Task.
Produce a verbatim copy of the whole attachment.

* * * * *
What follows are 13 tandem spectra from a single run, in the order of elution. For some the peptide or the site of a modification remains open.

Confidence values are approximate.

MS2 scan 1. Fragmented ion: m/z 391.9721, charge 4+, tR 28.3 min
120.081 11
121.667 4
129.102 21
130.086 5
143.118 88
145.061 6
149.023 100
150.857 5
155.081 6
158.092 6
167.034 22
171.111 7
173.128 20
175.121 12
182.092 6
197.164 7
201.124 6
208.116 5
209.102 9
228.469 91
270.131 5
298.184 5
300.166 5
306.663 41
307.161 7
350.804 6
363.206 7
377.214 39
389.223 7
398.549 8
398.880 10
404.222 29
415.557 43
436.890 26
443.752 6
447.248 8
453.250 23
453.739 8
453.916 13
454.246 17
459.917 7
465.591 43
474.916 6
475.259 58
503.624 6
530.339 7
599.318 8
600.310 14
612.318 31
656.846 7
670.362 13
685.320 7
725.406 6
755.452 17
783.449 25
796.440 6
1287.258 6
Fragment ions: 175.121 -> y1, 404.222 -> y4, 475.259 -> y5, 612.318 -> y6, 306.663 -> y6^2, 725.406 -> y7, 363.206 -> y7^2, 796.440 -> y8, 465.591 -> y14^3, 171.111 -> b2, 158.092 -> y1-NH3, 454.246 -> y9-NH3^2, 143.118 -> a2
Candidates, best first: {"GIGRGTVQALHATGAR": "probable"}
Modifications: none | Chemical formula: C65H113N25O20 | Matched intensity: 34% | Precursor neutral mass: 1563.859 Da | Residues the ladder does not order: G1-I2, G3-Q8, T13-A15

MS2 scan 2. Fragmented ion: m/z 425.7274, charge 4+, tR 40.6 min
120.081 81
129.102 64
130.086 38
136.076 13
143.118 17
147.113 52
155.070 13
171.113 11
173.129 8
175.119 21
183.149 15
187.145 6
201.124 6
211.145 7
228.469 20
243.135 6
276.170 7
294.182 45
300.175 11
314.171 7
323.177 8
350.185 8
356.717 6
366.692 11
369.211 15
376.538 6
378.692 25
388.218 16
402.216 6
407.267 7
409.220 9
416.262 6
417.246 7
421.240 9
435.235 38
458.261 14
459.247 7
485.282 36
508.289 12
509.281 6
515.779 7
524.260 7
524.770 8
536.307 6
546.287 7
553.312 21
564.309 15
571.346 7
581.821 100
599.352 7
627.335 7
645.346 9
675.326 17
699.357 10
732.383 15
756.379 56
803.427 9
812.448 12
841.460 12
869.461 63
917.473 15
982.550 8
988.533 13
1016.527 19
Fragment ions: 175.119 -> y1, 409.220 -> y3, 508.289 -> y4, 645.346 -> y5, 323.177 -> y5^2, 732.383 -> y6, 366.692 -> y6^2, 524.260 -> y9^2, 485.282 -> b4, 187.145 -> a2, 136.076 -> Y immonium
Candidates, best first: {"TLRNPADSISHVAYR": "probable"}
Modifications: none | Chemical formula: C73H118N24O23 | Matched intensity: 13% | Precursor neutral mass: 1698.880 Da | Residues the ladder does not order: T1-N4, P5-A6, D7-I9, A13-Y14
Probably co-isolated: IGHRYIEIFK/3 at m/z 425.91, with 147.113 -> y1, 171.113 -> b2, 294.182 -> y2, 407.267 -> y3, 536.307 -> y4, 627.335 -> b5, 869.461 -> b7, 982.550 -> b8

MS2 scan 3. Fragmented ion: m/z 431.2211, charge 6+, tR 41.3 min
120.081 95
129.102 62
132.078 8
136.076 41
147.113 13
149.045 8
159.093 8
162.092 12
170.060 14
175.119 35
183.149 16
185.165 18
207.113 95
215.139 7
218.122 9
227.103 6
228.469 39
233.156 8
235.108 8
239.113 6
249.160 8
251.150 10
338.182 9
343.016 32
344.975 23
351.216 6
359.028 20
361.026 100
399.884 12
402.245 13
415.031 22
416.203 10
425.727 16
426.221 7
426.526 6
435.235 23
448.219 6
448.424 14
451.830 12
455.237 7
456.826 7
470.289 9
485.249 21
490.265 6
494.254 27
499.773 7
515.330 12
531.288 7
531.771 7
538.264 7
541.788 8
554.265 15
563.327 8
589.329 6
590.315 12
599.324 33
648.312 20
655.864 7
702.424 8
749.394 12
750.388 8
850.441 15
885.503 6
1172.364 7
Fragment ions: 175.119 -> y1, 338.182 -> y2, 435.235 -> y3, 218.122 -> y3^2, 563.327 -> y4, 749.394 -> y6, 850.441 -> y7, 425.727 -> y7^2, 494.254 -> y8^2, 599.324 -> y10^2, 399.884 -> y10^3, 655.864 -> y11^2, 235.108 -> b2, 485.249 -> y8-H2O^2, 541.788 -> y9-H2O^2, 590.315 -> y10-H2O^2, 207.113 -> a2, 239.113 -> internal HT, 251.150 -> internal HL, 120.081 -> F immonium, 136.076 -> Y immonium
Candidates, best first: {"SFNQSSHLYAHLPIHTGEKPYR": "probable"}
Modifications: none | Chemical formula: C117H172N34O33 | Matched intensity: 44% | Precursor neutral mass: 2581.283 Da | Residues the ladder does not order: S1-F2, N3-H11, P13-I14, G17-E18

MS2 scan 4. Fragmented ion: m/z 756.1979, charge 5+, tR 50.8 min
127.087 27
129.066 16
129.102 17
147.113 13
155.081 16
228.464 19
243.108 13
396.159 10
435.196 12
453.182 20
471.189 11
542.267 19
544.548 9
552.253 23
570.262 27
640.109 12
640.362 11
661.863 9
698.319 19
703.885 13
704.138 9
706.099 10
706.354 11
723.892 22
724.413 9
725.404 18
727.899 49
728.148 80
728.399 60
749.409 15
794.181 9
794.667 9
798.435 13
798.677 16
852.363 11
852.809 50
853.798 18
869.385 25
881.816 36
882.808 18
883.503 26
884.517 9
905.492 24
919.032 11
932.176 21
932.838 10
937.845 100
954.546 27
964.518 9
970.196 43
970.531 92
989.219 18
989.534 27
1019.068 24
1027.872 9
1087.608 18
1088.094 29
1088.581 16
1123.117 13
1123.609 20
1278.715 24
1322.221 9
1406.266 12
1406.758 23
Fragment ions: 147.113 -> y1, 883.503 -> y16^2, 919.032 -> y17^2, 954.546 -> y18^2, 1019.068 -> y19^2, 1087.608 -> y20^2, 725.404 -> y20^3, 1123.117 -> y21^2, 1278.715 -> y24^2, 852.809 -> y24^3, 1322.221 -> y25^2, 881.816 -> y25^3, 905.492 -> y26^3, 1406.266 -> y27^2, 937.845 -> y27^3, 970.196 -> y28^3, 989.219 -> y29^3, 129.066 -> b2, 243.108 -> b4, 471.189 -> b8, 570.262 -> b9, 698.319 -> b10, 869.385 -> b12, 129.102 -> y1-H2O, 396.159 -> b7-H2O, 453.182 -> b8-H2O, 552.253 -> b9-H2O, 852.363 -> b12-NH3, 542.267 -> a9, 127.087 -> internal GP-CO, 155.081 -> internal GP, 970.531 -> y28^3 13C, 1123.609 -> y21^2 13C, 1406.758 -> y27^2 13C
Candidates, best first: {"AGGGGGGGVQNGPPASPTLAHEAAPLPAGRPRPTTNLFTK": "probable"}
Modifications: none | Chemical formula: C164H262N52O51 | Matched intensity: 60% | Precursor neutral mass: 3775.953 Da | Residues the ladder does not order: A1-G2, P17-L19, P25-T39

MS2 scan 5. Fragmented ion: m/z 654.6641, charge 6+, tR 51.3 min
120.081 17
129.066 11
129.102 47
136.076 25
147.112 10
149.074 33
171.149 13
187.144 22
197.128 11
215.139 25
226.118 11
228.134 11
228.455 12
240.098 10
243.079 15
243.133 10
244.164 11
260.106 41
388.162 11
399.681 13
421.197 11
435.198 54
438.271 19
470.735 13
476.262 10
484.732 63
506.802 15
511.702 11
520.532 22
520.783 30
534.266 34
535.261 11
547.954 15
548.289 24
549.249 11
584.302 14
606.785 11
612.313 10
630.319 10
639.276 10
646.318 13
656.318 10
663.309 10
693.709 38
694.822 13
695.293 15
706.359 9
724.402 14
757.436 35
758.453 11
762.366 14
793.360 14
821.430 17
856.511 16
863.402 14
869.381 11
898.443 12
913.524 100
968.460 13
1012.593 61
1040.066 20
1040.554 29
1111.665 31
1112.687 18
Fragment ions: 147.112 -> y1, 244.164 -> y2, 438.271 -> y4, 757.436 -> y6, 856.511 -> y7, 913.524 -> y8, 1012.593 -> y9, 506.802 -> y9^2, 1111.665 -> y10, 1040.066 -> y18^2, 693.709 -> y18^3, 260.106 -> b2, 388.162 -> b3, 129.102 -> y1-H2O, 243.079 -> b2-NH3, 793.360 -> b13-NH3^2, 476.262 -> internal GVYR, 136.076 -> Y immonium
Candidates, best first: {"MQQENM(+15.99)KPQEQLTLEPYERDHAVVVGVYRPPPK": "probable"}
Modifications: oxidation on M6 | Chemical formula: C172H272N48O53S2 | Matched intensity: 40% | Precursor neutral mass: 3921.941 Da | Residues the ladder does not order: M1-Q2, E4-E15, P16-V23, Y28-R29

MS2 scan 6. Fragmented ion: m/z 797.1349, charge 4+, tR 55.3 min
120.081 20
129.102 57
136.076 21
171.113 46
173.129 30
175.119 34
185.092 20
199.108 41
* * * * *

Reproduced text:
What follows are 13 tandem spectra from a single run, in the order of elution. For some the peptide or the site of a modification remains open.

Confidence values are approximate.

MS2 scan 1. Fragmented ion: m/z 391.9721, charge 4+, tR 28.3 min
120.081 11
121.667 4
129.102 21
130.086 5
143.118 88
145.061 6
149.023 100
150.857 5
155.081 6
158.092 6
167.034 22
171.111 7
173.128 20
175.121 12
182.092 6
197.164 7
201.124 6
208.116 5
209.102 9
228.469 91
270.131 5
298.184 5
300.166 5
306.663 41
307.161 7
350.804 6
363.206 7
377.214 39
389.223 7
398.549 8
398.880 10
404.222 29
415.557 43
436.890 26
443.752 6
447.248 8
453.250 23
453.739 8
453.916 13
454.246 17
459.917 7
465.591 43
474.916 6
475.259 58
503.624 6
530.339 7
599.318 8
600.310 14
612.318 31
656.846 7
670.362 13
685.320 7
725.406 6
755.452 17
783.449 25
796.440 6
1287.258 6
Fragment ions: 175.121 -> y1, 404.222 -> y4, 475.259 -> y5, 612.318 -> y6, 306.663 -> y6^2, 725.406 -> y7, 363.206 -> y7^2, 796.440 -> y8, 465.591 -> y14^3, 171.111 -> b2, 158.092 -> y1-NH3, 454.246 -> y9-NH3^2, 143.118 -> a2
Candidates, best first: {"GIGRGTVQALHATGAR": "probable"}
Modifications: none | Chemical formula: C65H113N25O20 | Matched intensity: 34% | Precursor neutral mass: 1563.859 Da | Residues the ladder does not order: G1-I2, G3-Q8, T13-A15

MS2 scan 2. Fragmented ion: m/z 425.7274, charge 4+, tR 40.6 min
120.081 81
129.102 64
130.086 38
136.076 13
143.118 17
147.113 52
155.070 13
171.113 11
173.129 8
175.119 21
183.149 15
187.145 6
201.124 6
211.145 7
228.469 20
243.135 6
276.170 7
294.182 45
300.175 11
314.171 7
323.177 8
350.185 8
356.717 6
366.692 11
369.211 15
376.538 6
378.692 25
388.218 16
402.216 6
407.267 7
409.220 9
416.262 6
417.246 7
421.240 9
435.235 38
458.261 14
459.247 7
485.282 36
508.289 12
509.281 6
515.779 7
524.260 7
524.770 8
536.307 6
546.287 7
553.312 21
564.309 15
571.346 7
581.821 100
599.352 7
627.335 7
645.346 9
675.326 17
699.357 10
732.383 15
756.379 56
803.427 9
812.448 12
841.460 12
869.461 63
917.473 15
982.550 8
988.533 13
1016.527 19
Fragment ions: 175.119 -> y1, 409.220 -> y3, 508.289 -> y4, 645.346 -> y5, 323.177 -> y5^2, 732.383 -> y6, 366.692 -> y6^2, 524.260 -> y9^2, 485.282 -> b4, 187.145 -> a2, 136.076 -> Y immonium
Candidates, best first: {"TLRNPADSISHVAYR": "probable"}
Modifications: none | Chemical formula: C73H118N24O23 | Matched intensity: 13% | Precursor neutral mass: 1698.880 Da | Residues the ladder does not order: T1-N4, P5-A6, D7-I9, A13-Y14
Probably co-isolated: IGHRYIEIFK/3 at m/z 425.91, with 147.113 -> y1, 171.113 -> b2, 294.182 -> y2, 407.267 -> y3, 536.307 -> y4, 627.335 -> b5, 869.461 -> b7, 982.550 -> b8

MS2 scan 3. Fragmented ion: m/z 431.2211, charge 6+, tR 41.3 min
120.081 95
129.102 62
132.078 8
136.076 41
147.113 13
149.045 8
159.093 8
162.092 12
170.060 14
175.119 35
183.149 16
185.165 18
207.113 95
215.139 7
218.122 9
227.103 6
228.469 39
233.156 8
235.108 8
239.113 6
249.160 8
251.150 10
338.182 9
343.016 32
344.975 23
351.216 6
359.028 20
361.026 100
399.884 12
402.245 13
415.031 22
416.203 10
425.727 16
426.221 7
426.526 6
435.235 23
448.219 6
448.424 14
451.830 12
455.237 7
456.826 7
470.289 9
485.249 21
490.265 6
494.254 27
499.773 7
515.330 12
531.288 7
531.771 7
538.264 7
541.788 8
554.265 15
563.327 8
589.329 6
590.315 12
599.324 33
648.312 20
655.864 7
702.424 8
749.394 12
750.388 8
850.441 15
885.503 6
1172.364 7
Fragment ions: 175.119 -> y1, 338.182 -> y2, 435.235 -> y3, 218.122 -> y3^2, 563.327 -> y4, 749.394 -> y6, 850.441 -> y7, 425.727 -> y7^2, 494.254 -> y8^2, 599.324 -> y10^2, 399.884 -> y10^3, 655.864 -> y11^2, 235.108 -> b2, 485.249 -> y8-H2O^2, 541.788 -> y9-H2O^2, 590.315 -> y10-H2O^2, 207.113 -> a2, 239.113 -> internal HT, 251.150 -> internal HL, 120.081 -> F immonium, 136.076 -> Y immonium
Candidates, best first: {"SFNQSSHLYAHLPIHTGEKPYR": "probable"}
Modifications: none | Chemical formula: C117H172N34O33 | Matched intensity: 44% | Precursor neutral mass: 2581.283 Da | Residues the ladder does not order: S1-F2, N3-H11, P13-I14, G17-E18

MS2 scan 4. Fragmented ion: m/z 756.1979, charge 5+, tR 50.8 min
127.087 27
129.066 16
129.102 17
147.113 13
155.081 16
228.464 19
243.108 13
396.159 10
435.196 12
453.182 20
471.189 11
542.267 19
544.548 9
552.253 23
570.262 27
640.109 12
640.362 11
661.863 9
698.319 19
703.885 13
704.138 9
706.099 10
706.354 11
723.892 22
724.413 9
725.404 18
727.899 49
728.148 80
728.399 60
749.409 15
794.181 9
794.667 9
798.435 13
798.677 16
852.363 11
852.809 50
853.798 18
869.385 25
881.816 36
882.808 18
883.503 26
884.517 9
905.492 24
919.032 11
932.176 21
932.838 10
937.845 100
954.546 27
964.518 9
970.196 43
970.531 92
989.219 18
989.534 27
1019.068 24
1027.872 9
1087.608 18
1088.094 29
1088.581 16
1123.117 13
1123.609 20
1278.715 24
1322.221 9
1406.266 12
1406.758 23
Fragment ions: 147.113 -> y1, 883.503 -> y16^2, 919.032 -> y17^2, 954.546 -> y18^2, 1019.068 -> y19^2, 1087.608 -> y20^2, 725.404 -> y20^3, 1123.117 -> y21^2, 1278.715 -> y24^2, 852.809 -> y24^3, 1322.221 -> y25^2, 881.816 -> y25^3, 905.492 -> y26^3, 1406.266 -> y27^2, 937.845 -> y27^3, 970.196 -> y28^3, 989.219 -> y29^3, 129.066 -> b2, 243.108 -> b4, 471.189 -> b8, 570.262 -> b9, 698.319 -> b10, 869.385 -> b12, 129.102 -> y1-H2O, 396.159 -> b7-H2O, 453.182 -> b8-H2O, 552.253 -> b9-H2O, 852.363 -> b12-NH3, 542.267 -> a9, 127.087 -> internal GP-CO, 155.081 -> internal GP, 970.531 -> y28^3 13C, 1123.609 -> y21^2 13C, 1406.758 -> y27^2 13C
Candidates, best first: {"AGGGGGGGVQNGPPASPTLAHEAAPLPAGRPRPTTNLFTK": "probable"}
Modifications: none | Chemical formula: C164H262N52O51 | Matched intensity: 60% | Precursor neutral mass: 3775.953 Da | Residues the ladder does not order: A1-G2, P17-L19, P25-T39

MS2 scan 5. Fragmented ion: m/z 654.6641, charge 6+, tR 51.3 min
120.081 17
129.066 11
129.102 47
136.076 25
147.112 10
149.074 33
171.149 13
187.144 22
197.128 11
215.139 25
226.118 11
228.134 11
228.455 12
240.098 10
243.079 15
243.133 10
244.164 11
260.106 41
388.162 11
399.681 13
421.197 11
435.198 54
438.271 19
470.735 13
476.262 10
484.732 63
506.802 15
511.702 11
520.532 22
520.783 30
534.266 34
535.261 11
547.954 15
548.289 24
549.249 11
584.302 14
606.785 11
612.313 10
630.319 10
639.276 10
646.318 13
656.318 10
663.309 10
693.709 38
694.822 13
695.293 15
706.359 9
724.402 14
757.436 35
758.453 11
762.366 14
793.360 14
821.430 17
856.511 16
863.402 14
869.381 11
898.443 12
913.524 100
968.460 13
1012.593 61
1040.066 20
1040.554 29
1111.665 31
1112.687 18
Fragment ions: 147.112 -> y1, 244.164 -> y2, 438.271 -> y4, 757.436 -> y6, 856.511 -> y7, 913.524 -> y8, 1012.593 -> y9, 506.802 -> y9^2, 1111.665 -> y10, 1040.066 -> y18^2, 693.709 -> y18^3, 260.106 -> b2, 388.162 -> b3, 129.102 -> y1-H2O, 243.079 -> b2-NH3, 793.360 -> b13-NH3^2, 476.262 -> internal GVYR, 136.076 -> Y immonium
Candidates, best first: {"MQQENM(+15.99)KPQEQLTLEPYERDHAVVVGVYRPPPK": "probable"}
Modifications: oxidation on M6 | Chemical formula: C172H272N48O53S2 | Matched intensity: 40% | Precursor neutral mass: 3921.941 Da | Residues the ladder does not order: M1-Q2, E4-E15, P16-V23, Y28-R29

MS2 scan 6. Fragmented ion: m/z 797.1349, charge 4+, tR 55.3 min
120.081 20
129.102 57
136.076 21
171.113 46
173.129 30
175.119 34
185.092 20
199.108 41